Edgar Experiences a Rare Kind of Honor Flight
Honor flight for veterans should not be limited to a trip to the WWII memorial
An honor flight is a remarkable event in a veteran’s life. It is the effort of nonprofit organizations to send veterans to memorials that were built for and are dedicated to them. Before Edgar passed away, he experienced one for himself and other comrades.
Edgar’s experience took place on October 27, 2009, where he and other veterans visited the World War II Memorial in Washington, DC. Honor flight donations made the trip possible. Edgar was very pleased with the day’s activities.
We were there for only one day but the sightseeing schedule was so well planned that was all the time we needed. Leaving Columbia by bus about 4:00 AM, we traveled to the St. Louis Airport for a flight to Baltimore and from there by bus to Washington D.C. Our route on I-70 was greased through with the highway and local police patrols stopping all cross traffic. No traffic was allowed to pass around our bus. On the return trip, a motorcycle brigade picked up the lead by spanning the highway to the extent cars would need to pull off onto the parkway. In Baltimore as well as Columbia, there were crowds of shouting people waving the American flag. All of this was a long time coming but certainly appreciated.
However, despite the joy that the day brought to them, Edgar and many of the other veterans were saddened that the people who deserved the honor and recognition the most were no longer with them. Edgar remembered fallen comrades who were left behind on foreign shores.
World War II may have ended a long time ago, but the spirit of honoring the brave men and women who served the country at that time should be recognized even by future generations.
Supporting this cause is also accessible. Honor Flight Network, a nonprofit organization, is one of the biggest bodies who engage in efforts to acknowledge the sacrifices of war veterans. According to their website, they give top priority to “senior veterans—World War II survivors, along with those other veterans who may be terminally ill.”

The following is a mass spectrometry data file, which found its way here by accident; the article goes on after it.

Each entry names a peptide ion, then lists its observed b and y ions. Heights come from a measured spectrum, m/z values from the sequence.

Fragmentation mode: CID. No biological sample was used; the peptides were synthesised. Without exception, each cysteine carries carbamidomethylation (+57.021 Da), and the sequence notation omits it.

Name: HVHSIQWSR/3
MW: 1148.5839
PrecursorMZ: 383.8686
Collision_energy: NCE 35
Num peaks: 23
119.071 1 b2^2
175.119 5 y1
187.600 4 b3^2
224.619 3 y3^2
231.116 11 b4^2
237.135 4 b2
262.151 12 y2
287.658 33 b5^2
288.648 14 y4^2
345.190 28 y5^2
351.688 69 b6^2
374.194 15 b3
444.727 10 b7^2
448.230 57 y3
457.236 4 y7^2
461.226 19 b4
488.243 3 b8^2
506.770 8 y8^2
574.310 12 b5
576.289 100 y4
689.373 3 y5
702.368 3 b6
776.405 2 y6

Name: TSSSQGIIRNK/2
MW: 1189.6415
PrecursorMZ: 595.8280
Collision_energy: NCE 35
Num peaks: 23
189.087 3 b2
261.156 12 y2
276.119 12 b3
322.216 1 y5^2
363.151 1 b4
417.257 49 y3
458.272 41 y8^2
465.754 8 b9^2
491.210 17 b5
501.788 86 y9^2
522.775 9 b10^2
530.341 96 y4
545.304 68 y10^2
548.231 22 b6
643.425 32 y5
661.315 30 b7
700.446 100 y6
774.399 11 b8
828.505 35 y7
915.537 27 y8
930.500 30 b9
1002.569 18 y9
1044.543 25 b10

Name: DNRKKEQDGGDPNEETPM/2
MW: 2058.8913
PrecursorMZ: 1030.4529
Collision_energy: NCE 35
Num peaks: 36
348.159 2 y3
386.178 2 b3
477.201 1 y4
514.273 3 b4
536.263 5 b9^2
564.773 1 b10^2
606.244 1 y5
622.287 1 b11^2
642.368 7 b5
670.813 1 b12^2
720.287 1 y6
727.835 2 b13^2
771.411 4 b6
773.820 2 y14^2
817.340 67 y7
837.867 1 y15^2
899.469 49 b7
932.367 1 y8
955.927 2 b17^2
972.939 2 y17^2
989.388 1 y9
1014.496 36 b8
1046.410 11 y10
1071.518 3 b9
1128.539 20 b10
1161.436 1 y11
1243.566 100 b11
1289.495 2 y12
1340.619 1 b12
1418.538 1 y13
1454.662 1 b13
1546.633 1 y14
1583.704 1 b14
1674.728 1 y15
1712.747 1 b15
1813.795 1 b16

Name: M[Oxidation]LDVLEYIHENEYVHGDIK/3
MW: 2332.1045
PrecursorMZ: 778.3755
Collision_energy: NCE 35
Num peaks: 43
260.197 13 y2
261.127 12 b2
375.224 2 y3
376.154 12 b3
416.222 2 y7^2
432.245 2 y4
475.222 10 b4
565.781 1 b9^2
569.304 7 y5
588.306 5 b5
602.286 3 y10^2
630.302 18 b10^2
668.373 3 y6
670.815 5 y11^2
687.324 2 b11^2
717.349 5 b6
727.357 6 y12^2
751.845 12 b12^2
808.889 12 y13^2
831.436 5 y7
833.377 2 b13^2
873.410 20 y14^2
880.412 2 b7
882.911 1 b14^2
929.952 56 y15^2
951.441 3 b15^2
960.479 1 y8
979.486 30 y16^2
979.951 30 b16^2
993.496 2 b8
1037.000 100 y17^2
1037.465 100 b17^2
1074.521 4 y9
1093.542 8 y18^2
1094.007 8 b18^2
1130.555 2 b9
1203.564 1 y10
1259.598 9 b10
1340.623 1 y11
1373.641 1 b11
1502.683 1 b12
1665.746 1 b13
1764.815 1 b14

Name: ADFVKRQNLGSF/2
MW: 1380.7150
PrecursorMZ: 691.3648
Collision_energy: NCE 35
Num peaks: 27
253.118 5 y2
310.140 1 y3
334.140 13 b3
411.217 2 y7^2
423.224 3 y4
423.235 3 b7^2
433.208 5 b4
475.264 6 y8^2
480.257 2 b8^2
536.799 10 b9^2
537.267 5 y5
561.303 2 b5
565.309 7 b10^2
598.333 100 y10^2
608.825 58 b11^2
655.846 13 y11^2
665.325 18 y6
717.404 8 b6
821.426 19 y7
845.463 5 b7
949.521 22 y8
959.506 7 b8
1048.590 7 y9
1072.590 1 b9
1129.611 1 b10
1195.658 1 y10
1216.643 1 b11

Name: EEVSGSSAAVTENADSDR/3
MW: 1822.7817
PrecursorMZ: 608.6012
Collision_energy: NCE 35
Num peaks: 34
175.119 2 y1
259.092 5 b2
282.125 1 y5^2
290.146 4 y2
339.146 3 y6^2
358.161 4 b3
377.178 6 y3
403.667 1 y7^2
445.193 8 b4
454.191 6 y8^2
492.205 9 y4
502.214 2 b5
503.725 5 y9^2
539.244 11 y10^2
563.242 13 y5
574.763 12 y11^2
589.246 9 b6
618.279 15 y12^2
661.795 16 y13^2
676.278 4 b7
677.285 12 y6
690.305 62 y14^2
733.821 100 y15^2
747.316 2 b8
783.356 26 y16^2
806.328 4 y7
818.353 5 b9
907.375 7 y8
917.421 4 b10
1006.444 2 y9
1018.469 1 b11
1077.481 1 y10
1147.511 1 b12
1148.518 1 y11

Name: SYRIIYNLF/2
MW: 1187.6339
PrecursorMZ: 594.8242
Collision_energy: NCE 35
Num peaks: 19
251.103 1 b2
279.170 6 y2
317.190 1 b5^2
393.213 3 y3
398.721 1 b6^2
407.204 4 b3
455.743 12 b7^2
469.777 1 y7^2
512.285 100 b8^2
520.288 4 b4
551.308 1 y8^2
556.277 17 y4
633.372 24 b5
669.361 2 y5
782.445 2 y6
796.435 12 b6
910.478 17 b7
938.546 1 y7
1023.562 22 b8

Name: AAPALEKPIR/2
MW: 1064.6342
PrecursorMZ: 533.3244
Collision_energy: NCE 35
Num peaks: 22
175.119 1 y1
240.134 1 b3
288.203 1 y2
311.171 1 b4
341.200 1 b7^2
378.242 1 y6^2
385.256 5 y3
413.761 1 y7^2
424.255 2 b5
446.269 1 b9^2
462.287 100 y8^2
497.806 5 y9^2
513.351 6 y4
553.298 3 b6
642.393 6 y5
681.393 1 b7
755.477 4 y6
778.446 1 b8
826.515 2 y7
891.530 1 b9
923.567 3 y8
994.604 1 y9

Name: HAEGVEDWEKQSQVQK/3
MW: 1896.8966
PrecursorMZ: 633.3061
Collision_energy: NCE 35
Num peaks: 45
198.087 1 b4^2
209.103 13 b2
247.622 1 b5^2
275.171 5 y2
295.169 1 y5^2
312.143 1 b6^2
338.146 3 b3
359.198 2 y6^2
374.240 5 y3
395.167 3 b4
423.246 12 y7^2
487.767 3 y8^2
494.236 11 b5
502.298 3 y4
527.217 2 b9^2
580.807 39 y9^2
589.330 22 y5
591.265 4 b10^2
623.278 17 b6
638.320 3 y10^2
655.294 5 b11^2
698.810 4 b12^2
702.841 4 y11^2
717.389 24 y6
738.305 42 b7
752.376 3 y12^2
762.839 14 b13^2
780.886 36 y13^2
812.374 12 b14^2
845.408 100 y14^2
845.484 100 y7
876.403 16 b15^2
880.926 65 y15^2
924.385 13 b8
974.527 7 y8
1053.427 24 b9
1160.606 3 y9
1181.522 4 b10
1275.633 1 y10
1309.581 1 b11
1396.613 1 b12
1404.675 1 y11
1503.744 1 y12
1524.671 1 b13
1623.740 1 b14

The network’s website also emphasizes that around 640 World War II veterans die each day, while there are 27, 272 veterans currently on the waiting list for succeeding honor flights. This means that some WWII veterans may never experience an honor flight in their lifetime.
It is because of this urgent situation that the network can really use people’s donations. If you want to support their cause, you can visit their website at HonorFlight.org.
However, honor flight for veterans should not be limited to the act of flying them to DC. If you want to thank them for their sacrifice, you can do it in your own special way. As a matter of fact, Edgar himself received this type of acknowledgement from a stranger.
In November 2007, I was standing in Circuit City, Columbia, Missouri. There were quite a number of shoppers in my area when suddenly a man emerged from the crowd and approached me directly. He was not tall, appeared a little rumpled in dress, about 40 years of age and had a rather quiet easy expression on his face. He stopped immediately in front of me and asked, “Were you in World War II?” And I replied, “Yes.” “What branch?” I said, “Navy,” whereupon he offered his hand to shake as he said, “Thank you,” turned and disappeared into the crowd.
That moment—which was a tribute somehow—weighed more to Edgar than the Washington Memorial. To him, that simple expression of appreciation was heartfelt.
Have you done your own special honor flight to our veterans? Share your story. There’s more to Edgar’s adventures and life in Of Raincrows and Ivy Leaves. Connect with him on Facebook, Goodreads, and Twitter if you want to discuss your thoughts on this.